28th Sunday in Ordinary Time – Prince of Peace Parish, Old Forge
October 11, 2020
There’s a story told about Saint John XXIII – “Good Pope John” – when he was still Archbishop Angelo Roncalli, serving as papal representative in Eastern Europe during the Second World War.
Roncalli had become increasingly disturbed by the growing number of reports revealing the atrocities being inflicted upon European Jews by Hitler and the Nazi party. As the persecution of Jews increased, Roncalli grew frustrated by their desperate plight, writing this about the Holocaust, “Poor children of Israel. Daily I hear their groans around me. They are relatives and fellow countrymen of Jesus. May the Divine Savior come to their aid and enlighten them.”
Eventually, in an effort to do his part in saving Jews, Roncalli concocted a rather interesting plan. He would offer to any Jew – no strings attached – a forged baptismal certificate, in the hope that lives would be spared. While some of his advisors suggested that the plan was deceitful and others wondered aloud why he would go to such extremes for those outside of the Church, Roncalli was determined to do what he could to save innocent lives. For him, it mattered little that his plan was imperfect or that those who might be spared were outside of the Church. All that mattered was that he act as quickly as possible in the face of evil, persecution and hatred to save lives that – like his own – were made in the image and likeness of God.
This powerful story about Saint John XXIII, in its own way, captures the lesson of today’s gospel parable of the wedding feast to which many were invited but refused to attend.
Essentially, the parable is addressed to the religious leaders of Jesus’ day and age who questioned Jesus’ authority and sought to discredit him. They, sadly, had come to see themselves as righteous, believing that they had cornered the market on God and could limit God’s ability to forgive, to change hearts and to save. They alone were worthy of God’s grace – but those outside of their fold were not.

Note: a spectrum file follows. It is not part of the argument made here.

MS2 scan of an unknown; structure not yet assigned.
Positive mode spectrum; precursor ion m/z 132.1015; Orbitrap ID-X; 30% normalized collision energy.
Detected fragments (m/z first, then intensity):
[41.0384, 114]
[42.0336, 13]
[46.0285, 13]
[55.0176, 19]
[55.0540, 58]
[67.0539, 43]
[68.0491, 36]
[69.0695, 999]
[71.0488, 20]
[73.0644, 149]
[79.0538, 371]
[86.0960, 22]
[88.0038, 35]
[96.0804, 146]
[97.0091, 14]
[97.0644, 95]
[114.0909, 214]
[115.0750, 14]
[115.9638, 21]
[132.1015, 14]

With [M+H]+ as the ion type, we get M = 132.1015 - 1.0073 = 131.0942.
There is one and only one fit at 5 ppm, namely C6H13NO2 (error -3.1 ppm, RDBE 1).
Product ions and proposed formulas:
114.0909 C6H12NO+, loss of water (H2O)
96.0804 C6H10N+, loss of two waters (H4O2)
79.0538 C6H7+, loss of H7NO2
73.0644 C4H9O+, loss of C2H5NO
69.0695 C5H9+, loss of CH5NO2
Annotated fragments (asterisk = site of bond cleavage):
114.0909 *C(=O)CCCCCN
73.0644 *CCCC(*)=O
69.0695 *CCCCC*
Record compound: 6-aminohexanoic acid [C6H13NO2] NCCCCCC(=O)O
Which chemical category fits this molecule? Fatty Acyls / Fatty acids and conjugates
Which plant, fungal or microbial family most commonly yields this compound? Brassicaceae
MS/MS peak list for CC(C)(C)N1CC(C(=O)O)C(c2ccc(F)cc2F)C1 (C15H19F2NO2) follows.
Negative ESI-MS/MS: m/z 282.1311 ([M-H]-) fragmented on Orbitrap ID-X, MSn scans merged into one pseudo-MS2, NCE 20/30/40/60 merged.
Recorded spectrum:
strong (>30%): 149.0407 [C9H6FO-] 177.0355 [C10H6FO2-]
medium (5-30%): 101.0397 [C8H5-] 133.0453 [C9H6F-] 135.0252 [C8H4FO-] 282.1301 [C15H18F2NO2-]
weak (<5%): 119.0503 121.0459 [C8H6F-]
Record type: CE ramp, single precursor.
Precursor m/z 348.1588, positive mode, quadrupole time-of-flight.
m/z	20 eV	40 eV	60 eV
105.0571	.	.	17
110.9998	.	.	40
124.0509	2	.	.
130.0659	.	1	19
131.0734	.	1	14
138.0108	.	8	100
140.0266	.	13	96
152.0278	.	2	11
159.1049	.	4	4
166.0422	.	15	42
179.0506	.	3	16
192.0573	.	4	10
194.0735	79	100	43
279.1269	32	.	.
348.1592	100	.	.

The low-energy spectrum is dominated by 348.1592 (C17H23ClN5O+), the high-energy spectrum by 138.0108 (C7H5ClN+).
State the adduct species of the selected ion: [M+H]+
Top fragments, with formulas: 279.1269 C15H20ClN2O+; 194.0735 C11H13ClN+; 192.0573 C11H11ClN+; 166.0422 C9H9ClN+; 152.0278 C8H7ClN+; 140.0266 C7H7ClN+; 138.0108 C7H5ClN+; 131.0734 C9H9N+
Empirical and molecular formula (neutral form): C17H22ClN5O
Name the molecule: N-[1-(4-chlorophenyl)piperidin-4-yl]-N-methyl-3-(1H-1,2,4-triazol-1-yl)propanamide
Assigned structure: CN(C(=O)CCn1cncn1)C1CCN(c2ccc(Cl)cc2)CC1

To their surprise – and perhaps to ours as well – Jesus articulates a radically new vision of humanity that ignores suspicions, doubts and stereotypes and, instead, recognizes every person, first, as a child of God, worthy of respect, love and compassion. Fortunate for us that God invites all of his children to his life and love – distinctions drawn according to economic class or influence, discrimination by race or origin, reservations due to mental or physical disability all disappear before God. From God’s perspective – we are all his beloved children and we are all in need of his mercy.
Now lest this understanding of God’s love and mercy be regarded as cheap grace, not demanding much on the part of the recipients – you and me – there’s a second parable told by Jesus within the story of the wedding feast that is also worthy of our attention. The guest who was thrown out of the feast because he failed to wear an appropriate garment reminds all of us that our reception of God’s saving grace demands something of us in return. As disciples – followers of Jesus – we’re called to conversion of heart and to live our faith with authenticity. In other words, we are called to live as Christians not just in the words we profess but in the manner of lives and the depth of our love.
Friends, in these challenging times fraught by so much anger, polarization and bitterness, we would all do well to reflect upon today’s Gospel parable a bit more carefully. Our world needs peace and healing – not just from a virus – but from the hatred and division that seems to permeate so much of our lives.
As blessed recipients of God’s saving grace, may we, in turn, walk with one another as brothers and sisters – the way in which God intends for us to walk.